• We voted to authorize the City of Boston to receive $195,500 from Bloomberg Philanthropies. The grant would fund the Innovation Delivery Team’s mission to address data-driven processes to assess problems, generate responsive new interventions, develop partnerships, and deliver measurable results.
  • We also voted to authorize the Police Department to receive $6,200 from the Detective Joe Gallant Memorial Foundation. The grant would fund the purchase of technology for the Cam-Share program at District C-11 and support the BPD’s School Police Unit in purchasing student supplies and to support the unit’s “Lunch with a Cop” program. The matter was assigned to the Committee on Public Safety & Criminal Justice for a hearing.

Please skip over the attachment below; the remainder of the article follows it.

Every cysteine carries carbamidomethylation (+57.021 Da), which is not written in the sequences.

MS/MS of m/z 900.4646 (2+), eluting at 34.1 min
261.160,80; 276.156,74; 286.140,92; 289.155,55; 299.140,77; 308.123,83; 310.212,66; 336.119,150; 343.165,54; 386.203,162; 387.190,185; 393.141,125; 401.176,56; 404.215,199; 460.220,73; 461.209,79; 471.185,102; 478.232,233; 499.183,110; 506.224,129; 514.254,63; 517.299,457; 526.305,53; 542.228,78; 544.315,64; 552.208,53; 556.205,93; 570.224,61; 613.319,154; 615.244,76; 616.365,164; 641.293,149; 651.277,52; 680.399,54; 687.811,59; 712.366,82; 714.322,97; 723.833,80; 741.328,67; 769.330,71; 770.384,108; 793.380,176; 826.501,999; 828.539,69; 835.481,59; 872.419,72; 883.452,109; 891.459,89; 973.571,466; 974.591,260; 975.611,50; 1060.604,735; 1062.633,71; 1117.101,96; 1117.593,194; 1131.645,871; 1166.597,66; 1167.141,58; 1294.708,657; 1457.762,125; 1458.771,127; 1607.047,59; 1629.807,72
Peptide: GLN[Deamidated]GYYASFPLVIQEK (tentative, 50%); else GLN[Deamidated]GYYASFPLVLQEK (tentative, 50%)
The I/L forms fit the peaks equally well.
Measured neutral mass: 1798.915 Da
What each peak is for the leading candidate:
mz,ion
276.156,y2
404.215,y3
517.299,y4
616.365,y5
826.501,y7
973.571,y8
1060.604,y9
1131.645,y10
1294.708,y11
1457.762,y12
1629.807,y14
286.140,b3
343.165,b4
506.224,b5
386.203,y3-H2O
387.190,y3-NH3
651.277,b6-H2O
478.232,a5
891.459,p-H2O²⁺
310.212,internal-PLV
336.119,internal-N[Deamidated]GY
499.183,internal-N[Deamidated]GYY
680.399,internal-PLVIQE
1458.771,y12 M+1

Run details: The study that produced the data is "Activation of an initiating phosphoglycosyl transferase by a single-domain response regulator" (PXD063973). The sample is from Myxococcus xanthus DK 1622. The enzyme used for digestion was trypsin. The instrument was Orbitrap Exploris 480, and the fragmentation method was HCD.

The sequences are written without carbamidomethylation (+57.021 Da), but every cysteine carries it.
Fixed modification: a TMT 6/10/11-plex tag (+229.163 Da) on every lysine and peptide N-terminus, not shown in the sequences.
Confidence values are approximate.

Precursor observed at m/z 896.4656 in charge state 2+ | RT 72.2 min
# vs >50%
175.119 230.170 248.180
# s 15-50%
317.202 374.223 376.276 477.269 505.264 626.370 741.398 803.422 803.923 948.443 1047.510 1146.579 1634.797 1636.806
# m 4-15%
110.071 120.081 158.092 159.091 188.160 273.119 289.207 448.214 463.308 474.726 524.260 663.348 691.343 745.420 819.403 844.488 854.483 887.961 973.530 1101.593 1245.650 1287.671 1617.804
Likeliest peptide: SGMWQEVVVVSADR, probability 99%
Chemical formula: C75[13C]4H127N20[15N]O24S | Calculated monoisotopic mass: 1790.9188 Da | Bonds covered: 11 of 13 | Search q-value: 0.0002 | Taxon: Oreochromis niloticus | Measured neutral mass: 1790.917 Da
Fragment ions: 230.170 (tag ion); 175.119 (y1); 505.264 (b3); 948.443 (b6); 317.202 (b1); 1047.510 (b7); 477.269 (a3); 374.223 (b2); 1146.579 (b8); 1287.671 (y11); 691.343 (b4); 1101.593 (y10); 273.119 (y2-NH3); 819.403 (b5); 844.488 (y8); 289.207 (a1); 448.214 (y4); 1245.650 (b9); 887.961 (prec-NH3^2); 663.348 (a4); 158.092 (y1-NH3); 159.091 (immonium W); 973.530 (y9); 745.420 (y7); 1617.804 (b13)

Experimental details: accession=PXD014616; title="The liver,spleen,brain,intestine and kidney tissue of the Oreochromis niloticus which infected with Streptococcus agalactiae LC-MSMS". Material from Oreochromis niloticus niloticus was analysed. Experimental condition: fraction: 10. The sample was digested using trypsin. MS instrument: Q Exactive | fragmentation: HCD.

Compensation Advisory Board Report: We received the report from the Compensation Advisory Board reviewing the salaries of elected officials, department heads and senior leadership positions as required by city ordinance every two years. Their vendor partner, Segal Waters Consulting, found that the City’s salary ranges are lower compared to the public senior market and recommended salary range adjustments for selected titles to attract and retain talent. These recommendations include moving select positions to a different pay category, increasing the salary ranges for four categories of staff, and increasing the Mayor’s and the City Councilors’ salaries by 4.2% to adjust for the change in cost of living from 2015 to 2017. The complete report is available at: http://meetingrecords.cityofboston.gov/sirepub/view.aspx?cabinet=published_meetings&fileid=235959